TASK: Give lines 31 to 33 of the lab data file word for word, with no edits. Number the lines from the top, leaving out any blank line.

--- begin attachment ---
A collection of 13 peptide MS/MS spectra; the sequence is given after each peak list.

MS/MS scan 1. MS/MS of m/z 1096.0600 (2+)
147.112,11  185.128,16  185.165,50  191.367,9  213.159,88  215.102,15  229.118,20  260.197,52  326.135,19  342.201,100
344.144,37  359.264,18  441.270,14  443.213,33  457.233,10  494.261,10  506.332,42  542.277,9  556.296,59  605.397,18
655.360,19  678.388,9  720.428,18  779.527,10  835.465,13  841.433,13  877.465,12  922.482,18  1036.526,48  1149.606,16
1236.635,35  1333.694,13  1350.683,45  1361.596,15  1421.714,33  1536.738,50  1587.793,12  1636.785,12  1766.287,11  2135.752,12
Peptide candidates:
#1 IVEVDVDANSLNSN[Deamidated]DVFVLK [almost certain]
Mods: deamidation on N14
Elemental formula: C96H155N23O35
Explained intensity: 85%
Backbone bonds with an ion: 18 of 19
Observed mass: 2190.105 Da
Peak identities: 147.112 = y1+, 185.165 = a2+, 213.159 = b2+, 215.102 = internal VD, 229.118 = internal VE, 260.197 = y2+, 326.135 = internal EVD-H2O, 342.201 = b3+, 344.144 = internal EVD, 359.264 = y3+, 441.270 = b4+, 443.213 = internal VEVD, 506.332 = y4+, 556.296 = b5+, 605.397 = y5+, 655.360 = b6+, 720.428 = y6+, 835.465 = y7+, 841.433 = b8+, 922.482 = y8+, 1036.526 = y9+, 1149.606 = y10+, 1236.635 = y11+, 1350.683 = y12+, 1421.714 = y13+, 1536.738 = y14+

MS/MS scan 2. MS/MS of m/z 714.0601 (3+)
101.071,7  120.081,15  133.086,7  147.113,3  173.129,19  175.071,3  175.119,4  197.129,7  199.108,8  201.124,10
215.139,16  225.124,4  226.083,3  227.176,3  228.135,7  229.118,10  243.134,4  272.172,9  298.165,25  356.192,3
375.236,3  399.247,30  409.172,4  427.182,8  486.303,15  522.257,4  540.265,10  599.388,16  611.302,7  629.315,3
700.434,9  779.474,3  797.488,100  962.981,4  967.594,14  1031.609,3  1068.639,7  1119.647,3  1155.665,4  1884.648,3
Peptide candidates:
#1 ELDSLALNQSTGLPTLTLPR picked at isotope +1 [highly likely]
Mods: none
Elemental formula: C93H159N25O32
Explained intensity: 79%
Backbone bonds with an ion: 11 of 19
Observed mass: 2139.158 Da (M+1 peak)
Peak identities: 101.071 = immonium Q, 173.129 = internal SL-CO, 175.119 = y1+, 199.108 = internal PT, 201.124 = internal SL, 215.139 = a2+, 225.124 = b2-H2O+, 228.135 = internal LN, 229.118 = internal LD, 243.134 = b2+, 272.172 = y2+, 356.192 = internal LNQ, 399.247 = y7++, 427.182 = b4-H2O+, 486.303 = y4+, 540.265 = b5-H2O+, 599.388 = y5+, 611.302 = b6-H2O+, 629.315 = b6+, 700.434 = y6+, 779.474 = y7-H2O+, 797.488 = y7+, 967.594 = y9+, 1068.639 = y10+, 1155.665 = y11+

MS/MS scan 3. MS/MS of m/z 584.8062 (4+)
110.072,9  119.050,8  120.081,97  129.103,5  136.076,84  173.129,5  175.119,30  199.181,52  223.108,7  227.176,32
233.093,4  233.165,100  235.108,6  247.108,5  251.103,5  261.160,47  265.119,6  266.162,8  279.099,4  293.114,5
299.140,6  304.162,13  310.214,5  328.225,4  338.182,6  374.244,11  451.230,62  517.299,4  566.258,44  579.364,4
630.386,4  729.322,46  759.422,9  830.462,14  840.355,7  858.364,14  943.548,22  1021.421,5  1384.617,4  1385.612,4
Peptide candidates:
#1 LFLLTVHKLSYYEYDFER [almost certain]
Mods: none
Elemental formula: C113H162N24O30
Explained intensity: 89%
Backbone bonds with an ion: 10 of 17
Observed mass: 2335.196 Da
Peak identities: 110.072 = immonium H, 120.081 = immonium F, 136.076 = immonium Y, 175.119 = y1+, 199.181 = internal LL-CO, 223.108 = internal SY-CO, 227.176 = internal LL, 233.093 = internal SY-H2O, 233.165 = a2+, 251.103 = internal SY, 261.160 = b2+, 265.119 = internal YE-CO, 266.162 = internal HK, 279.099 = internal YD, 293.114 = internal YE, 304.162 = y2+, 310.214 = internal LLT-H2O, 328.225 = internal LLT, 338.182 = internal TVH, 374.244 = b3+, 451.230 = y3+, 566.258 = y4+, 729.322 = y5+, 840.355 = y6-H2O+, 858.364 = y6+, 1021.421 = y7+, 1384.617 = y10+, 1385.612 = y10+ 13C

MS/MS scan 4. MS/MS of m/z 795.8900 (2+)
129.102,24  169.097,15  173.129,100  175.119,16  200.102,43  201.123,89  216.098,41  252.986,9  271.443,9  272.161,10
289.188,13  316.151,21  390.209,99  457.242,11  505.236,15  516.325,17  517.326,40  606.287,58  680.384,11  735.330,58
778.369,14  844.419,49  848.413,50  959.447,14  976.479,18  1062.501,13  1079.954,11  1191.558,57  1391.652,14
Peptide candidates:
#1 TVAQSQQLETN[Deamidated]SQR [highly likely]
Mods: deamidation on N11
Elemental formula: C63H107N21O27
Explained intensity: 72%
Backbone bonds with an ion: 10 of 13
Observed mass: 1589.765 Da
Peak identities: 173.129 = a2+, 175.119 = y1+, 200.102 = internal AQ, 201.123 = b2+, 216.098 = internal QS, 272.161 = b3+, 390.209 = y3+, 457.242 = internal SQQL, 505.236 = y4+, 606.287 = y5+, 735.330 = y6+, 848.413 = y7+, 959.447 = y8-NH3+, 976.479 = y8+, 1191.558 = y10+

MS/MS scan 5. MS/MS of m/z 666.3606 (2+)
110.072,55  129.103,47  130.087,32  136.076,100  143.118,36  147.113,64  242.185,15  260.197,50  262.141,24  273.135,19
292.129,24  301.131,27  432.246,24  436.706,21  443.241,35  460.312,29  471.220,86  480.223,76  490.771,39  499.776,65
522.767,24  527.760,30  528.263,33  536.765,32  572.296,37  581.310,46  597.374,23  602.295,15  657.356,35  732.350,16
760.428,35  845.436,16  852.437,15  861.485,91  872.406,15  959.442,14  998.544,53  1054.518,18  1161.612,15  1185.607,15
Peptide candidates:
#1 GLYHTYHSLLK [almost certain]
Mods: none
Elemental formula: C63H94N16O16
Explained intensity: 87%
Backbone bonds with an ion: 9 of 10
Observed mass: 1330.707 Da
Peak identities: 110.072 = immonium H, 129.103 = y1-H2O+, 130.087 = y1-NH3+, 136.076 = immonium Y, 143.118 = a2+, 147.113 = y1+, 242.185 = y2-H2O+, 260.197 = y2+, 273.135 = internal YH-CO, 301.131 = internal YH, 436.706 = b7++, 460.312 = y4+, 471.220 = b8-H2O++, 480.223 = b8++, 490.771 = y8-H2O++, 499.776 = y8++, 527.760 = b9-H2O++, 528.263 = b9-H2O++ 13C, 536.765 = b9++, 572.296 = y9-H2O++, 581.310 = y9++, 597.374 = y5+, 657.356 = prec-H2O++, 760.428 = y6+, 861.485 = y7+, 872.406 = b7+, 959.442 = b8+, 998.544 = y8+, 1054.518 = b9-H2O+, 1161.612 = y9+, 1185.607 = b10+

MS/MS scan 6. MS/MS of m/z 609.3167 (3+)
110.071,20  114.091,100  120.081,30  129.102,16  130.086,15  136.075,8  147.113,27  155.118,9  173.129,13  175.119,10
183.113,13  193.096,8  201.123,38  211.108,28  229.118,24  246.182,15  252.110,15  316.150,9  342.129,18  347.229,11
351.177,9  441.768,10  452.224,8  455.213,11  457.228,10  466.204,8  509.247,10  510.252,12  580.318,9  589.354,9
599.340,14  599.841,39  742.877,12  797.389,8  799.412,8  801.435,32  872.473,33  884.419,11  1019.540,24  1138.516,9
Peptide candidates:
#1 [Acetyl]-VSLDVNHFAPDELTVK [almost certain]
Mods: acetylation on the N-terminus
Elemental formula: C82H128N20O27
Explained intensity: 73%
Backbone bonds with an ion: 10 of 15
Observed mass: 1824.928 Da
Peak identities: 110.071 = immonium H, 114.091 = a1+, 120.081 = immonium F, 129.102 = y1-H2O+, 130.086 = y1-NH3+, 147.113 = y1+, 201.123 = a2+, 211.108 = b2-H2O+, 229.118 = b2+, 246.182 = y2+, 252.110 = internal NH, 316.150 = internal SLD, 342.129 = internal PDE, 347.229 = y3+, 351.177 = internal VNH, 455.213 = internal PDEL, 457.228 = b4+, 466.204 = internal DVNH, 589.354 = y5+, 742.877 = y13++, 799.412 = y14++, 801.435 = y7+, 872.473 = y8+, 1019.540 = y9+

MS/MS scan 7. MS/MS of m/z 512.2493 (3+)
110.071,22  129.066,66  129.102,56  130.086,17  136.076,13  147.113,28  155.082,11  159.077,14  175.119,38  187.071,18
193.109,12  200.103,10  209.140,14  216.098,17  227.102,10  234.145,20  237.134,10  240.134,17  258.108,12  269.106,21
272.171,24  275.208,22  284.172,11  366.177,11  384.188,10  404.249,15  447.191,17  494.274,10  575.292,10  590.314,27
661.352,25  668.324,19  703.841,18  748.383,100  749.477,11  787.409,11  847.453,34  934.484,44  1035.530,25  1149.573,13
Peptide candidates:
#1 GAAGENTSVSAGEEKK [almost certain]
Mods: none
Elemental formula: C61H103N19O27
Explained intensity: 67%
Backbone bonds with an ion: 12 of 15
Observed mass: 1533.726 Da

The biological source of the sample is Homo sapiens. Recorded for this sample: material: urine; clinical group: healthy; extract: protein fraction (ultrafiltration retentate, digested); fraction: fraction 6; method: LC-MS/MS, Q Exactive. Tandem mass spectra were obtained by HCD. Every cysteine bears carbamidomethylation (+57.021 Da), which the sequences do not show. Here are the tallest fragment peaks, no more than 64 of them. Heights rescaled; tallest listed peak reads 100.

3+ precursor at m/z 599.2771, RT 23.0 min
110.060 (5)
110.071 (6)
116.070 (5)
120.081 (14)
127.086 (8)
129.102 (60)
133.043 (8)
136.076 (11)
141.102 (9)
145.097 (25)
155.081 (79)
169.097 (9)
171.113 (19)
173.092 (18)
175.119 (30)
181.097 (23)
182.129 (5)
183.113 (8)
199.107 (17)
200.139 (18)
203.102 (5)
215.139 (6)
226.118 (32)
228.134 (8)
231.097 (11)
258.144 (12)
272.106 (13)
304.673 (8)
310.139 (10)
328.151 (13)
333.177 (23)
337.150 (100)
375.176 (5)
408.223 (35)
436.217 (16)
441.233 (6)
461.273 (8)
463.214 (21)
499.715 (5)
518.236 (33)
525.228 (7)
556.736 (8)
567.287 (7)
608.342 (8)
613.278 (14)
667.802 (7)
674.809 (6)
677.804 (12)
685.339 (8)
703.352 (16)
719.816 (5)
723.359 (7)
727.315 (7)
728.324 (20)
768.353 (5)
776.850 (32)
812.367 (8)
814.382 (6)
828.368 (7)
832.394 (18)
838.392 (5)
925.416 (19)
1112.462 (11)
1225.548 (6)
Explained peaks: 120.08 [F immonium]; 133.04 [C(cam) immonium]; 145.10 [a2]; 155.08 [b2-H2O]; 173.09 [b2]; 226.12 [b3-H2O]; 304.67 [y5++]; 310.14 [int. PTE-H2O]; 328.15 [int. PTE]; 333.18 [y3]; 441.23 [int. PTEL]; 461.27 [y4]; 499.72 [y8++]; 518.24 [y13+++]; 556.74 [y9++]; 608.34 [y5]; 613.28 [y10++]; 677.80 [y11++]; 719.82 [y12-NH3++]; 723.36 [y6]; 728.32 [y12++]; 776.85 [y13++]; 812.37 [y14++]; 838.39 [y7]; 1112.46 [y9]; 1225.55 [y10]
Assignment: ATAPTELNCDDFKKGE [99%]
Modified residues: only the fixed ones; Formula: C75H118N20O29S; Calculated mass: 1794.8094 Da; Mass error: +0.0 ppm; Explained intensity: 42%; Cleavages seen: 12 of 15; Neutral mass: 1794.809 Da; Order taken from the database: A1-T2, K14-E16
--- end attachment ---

299.140,6  304.162,13  310.214,5  328.225,4  338.182,6  374.244,11  451.230,62  517.299,4  566.258,44  579.364,4
630.386,4  729.322,46  759.422,9  830.462,14  840.355,7  858.364,14  943.548,22  1021.421,5  1384.617,4  1385.612,4
Peptide candidates: